The decrepit gymnasium, from the outside, made no indication that it was occupied or even usable. The man approached it cautiously, looking around not only to ensure he wasn’t being watched, but also to verify that he was at the right location. His large gray overcoat, worn as a sort of anonymizing disguise, complemented the drizzly dreariness of the weather.
He had been told to use a door on the side of the building; the front doors were permanently barred from the inside. So he walked down the alley that was to the side of the derelict brick building, very conscious of the fact that if this entire thing was a targeted ambush, he would be extremely vulnerable in such a tight location.
A quick rap of the knuckles on the door brought forth a voice from inside. “Name and password,” it demanded.
The man knew it was fruitless to give a fake identity. If this was a trap, the Authority already had more than enough evidence against him. Besides, if the rumors of this place were true, you had to get a recommendation to get in. “Greg Carter. The password is ‘VC Goat’.”
There was the clunking of multiple locks unlatching, then the door swung inward, allowing him inside. Greg walked down the short, empty, hallway, wondering where the person was who had let him in. The only light in the corridor was supplied by another door at the opposite end which had a small wired-glass window in it. He approached this door, and, hearing the faint squeaking of sneakers beyond it, opened it.
Just as he stepped into the musty gymnasium, he saw a young man leap off the floor and execute a slam dunk. The sight of it caused Greg’s heart to jump; it was the first time he had seen a slam dunk since his childhood. The Authority had banned them from all levels of play sixteen years ago.
The thought finally sank in: he had found it. He had found the Dunk Club.
“We got a newbie,” said one of the other men, noting Greg’s arrival with suspicion. “We sure he’s not an Auth?”
“Greg’s cool. He’s with me,” replied a familiar voice. Greg turned and saw Nate, his coworker from the PSU, or Public Surveillance Unit. They were both very low in the government structure, and Nate was the one who had told him (surreptitiously, out of range of the very surveillance instruments they helped administrate) about the club.
“Can he dunk?” asked the first man.
“Well, obviously I don’t know, do I?” Greg answered glibly. His smile disappeared when he had to quickly react to catch a ball that was thrown roughly at him.
Greg soon found out that he wasn’t quite a dunker…yet. However, now that he was sitting on the dilapidated bleachers with the other members of the club, the act of dunking seemed secondary to the exhilaration he felt at being part of a subversive organization, no matter how trivial its mission.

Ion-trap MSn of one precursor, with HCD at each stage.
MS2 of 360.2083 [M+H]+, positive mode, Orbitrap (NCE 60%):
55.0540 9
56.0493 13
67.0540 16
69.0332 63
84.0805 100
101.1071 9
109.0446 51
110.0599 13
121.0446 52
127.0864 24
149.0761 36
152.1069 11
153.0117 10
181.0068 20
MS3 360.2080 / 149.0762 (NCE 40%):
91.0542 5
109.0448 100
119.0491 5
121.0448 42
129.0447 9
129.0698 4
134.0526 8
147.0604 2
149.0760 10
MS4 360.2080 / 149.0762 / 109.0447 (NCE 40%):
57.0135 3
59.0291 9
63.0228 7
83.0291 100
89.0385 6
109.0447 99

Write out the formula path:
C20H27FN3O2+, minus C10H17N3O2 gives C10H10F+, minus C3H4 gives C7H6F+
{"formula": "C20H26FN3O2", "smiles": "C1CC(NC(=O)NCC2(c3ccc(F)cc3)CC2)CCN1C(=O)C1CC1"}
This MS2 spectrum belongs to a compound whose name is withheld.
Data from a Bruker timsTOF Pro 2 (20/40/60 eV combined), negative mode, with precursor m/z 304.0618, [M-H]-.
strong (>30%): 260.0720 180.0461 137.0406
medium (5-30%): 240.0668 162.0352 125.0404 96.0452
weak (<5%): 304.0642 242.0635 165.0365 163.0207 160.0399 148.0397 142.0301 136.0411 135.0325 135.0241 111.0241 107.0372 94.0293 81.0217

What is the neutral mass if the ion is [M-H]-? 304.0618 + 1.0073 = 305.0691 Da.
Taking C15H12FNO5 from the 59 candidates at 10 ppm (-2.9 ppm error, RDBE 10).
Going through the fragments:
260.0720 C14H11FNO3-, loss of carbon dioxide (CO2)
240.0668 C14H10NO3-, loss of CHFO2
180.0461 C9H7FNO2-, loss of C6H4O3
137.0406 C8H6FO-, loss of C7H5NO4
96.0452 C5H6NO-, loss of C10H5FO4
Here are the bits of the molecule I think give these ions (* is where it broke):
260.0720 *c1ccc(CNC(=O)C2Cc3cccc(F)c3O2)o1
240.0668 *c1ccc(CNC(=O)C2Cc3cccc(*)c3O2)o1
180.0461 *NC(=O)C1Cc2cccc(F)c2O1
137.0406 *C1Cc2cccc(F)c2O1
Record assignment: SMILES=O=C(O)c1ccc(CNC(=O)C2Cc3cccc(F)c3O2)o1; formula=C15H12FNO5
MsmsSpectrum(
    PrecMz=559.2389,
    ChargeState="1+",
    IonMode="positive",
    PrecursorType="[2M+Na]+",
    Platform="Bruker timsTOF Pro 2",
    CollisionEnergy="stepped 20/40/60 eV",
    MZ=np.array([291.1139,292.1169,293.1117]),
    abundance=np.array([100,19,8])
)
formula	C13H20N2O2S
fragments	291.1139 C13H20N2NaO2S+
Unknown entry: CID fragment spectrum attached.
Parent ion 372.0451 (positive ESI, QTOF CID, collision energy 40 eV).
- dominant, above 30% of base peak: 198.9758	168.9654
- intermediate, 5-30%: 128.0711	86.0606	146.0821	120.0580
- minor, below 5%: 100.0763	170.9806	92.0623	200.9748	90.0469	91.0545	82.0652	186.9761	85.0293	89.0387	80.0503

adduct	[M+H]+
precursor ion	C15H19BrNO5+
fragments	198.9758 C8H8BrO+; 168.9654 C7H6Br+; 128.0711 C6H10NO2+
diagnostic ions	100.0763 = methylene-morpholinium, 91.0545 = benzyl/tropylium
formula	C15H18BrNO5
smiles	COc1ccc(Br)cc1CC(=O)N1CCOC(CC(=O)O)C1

“So…how’d it start? The ban?” Greg asked. The banning of the slam dunk from the game of basketball was just many of the seemingly random decrees made by the Authority to control the populace. These bans were so common and so spread out across the continuum of public life that the institution of a new one barely spurred a discussion, not that such a discussion could ever be held at anything other than the most micro of scales.
“It was right around the time of the hip-hop ban,” replied the initially suspicious man, whose name was JD. Greg actually didn’t remember what hip-hop was, other than it was a former genre of music, but let JD continue without interruption. “They were cleansing the culture of anything that could subvert their power. If the culture presented a clean, family-safe image, everybody would assume that was a true reflection of society, and society itself would naturally move in that direction.”
Greg had never heard so frank a description of the government’s motives in his entire life, but JD’s words made sense when pieced together with the fragments of inside knowledge that Greg had gleaned from his low-level position.
“I see the wheels spinning in your head, man, but we’re just here to dunk, that’s it,” Nate said. “No revolution. No insurrection. Just dunks. It’s our little bit of resistance.”
Greg looked up at the lights hanging from the ceiling (the electricity had been cut some time ago when the building had been decommissioned) and down at the dirty, uneven floor (it would make too much noise to replace). “What would they do if they found this place?” he asked.
“We’d all get arrested, of course,” JD said. “If they thought we were a big enough threat, we’d probably never get out. That’s why we keep our numbers small, only a few of us here at a time, so if there was a raid, we wouldn’t get labeled Anti-Authority.”
‘Anti-Authority’ was the term used for persons deemed to be against the state. Those accused of such treason would disappear in the night and never be heard from again.
The thought deterred Greg only slightly.